A never-ending struggle, the new conquerors of the Golden Quadrilateral
The golden quadrilateral: a true geological treasure
Located to the south of the Apuseni Mountains, the “Golden Quadrilateral” is a mining district boasting outstanding mineral wealth over 2,400 km². Although this area is mainly known for its rich gold deposits, it is also home to significant deposits of silver, copper, lead, zinc and even mercury. Mined for centuries, this metal-bearing region remains one of the richest in Europe.
Deposits and mining sites (exploration or exploitation) in the Golden Quadrilateral [The Guardian - September 2013 - in Protests continue in Bucharest against gold mine plan in Rosia Montana]
A history intrinsically bound to the mining of gold
The Golden Quadrilateral is among the oldest mining areas in Europe. Gold has been mined here since Roman times. Considered a European Eldorado at the beginning of the 20th century, the area experienced industrial modernisation but depletion of the most easily accessible seams led to a decline in activity soon after the Second World War. Under the communist regime, extraction of lower-grade polymetallic seams brought about a stepping up of intensive techniques (proliferation of treatment plants, foundries and open-pit mines).
"Rosia Montana, mining town", poster at the entrance of Rosia Montana village - July 2016 [SystExt – cc by-sa]
A new gold rush to the Apuseni Mountains
Nowadays, the Apuseni Mountains are still the envy of many a mining operator. Since 1999, 150 permits have been granted for gold and silver deposits. Despite its status as a Natura 2000 protected area, six permits alone have been granted in the vicinity of Certej. Deva Gold S.A, a subsidiary of the Canadian company Eldorado Gold, holds the permits for Certej, Certej Nord, Baita Craciunesti and Mire, whilst the permits for Săliște Hondol and Troita Pitigus are held by European Goldfields Deva SRL. The total surface area for the six permits covers 4,865 hectares! The applicants have deliberately divided the land into several requests: small-scale projects stand a better chance of being accepted even though the potential impact is cumulative across the basin as a whole.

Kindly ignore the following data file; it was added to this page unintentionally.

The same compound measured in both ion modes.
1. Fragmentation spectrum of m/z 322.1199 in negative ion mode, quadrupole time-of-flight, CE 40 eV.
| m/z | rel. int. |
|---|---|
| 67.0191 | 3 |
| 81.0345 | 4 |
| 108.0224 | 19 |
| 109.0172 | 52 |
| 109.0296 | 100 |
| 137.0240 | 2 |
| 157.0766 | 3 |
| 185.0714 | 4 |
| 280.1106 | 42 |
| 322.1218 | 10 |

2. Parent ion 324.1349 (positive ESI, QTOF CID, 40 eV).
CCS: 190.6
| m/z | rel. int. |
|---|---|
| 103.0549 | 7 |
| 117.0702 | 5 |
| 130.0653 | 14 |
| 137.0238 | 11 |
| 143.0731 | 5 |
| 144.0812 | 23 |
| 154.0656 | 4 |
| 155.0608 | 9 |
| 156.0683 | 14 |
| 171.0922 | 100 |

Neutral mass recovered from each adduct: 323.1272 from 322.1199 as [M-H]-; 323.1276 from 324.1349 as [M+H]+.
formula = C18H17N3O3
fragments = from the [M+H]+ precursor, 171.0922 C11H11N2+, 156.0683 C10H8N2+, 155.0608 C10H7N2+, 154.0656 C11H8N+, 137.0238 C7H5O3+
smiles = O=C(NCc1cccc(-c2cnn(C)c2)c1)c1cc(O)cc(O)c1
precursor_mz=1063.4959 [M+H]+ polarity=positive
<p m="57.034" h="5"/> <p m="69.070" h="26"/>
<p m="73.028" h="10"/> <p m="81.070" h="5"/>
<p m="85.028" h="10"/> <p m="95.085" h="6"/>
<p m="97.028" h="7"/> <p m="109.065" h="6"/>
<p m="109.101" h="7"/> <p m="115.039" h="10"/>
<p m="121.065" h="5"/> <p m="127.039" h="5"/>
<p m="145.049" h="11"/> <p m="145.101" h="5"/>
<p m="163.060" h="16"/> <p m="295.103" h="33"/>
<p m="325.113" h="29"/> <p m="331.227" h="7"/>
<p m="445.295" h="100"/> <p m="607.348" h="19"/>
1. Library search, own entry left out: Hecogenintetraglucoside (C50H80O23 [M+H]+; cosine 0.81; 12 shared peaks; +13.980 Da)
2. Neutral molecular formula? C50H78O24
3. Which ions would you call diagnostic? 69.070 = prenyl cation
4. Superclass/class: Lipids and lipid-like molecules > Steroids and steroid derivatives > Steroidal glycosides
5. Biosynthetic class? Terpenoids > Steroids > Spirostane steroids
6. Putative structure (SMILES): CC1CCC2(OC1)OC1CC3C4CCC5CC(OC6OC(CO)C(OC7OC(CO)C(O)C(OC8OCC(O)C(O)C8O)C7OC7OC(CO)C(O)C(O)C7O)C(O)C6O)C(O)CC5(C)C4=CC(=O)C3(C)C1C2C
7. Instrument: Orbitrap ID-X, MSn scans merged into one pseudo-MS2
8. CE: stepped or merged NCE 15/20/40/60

Mining concessions granted between 1999 and 2014 within the vicinity of Certej [Form a mapping tool of Mining Watch Romania, accessed in august 2016]
Eldorado Gold’s ambitions for the Certej project
The Certej mining project is 80% owned by the Canadian company Eldorado Gold and 20% owned by the State-owned company Minvest. The deposit, with a grade of 1.8 g/t gold and 10 g/t silver, is due to be mined over a 16-year period. Eldorado Gold is planning deforestation in the area across 187 hectares and intends to set up two pits from which 48 million tonnes of ore will be mined. This ore will be processed with cyanide (cyanidation). Two dams are to be built in the Mare Bosca Valley for storing the mine tailings. Should they breach, the villages of Hondol, Bocşa Mică, Săcărâmb and Certej would be directly affected just as they were on 31 October 1971 when a tailings dam collapsed on the same mining site (at the time, operated by a State-owned Company), resulting in the deaths of 89 people.
Certej mining site, being explored - November 2015 [Mining Watch Romania]
Strong opposition mobilised against illegal works
With support from the mobilisation against the Roşia Montană project, the Certej project faces strong opposition both nationally and internationally. Backed by a petition of 11,000 signatories, Mining Watch Romania has denounced the operator’s construction permit as illegal since 2014. The Cluj-Napoca Court of Justice ruled in their favour on 22 July 2016. The permit authorising Eldorado Gold to begin the construction of infrastructure, particularly for the tailings dams, was nullified. But, only a few days after the ruling, local people witnessed the unlawful carrying out of these works.
"Ask for Iohannis [the president] to comply the law", advocacy poster - November 2014 [Mining Watch Romania]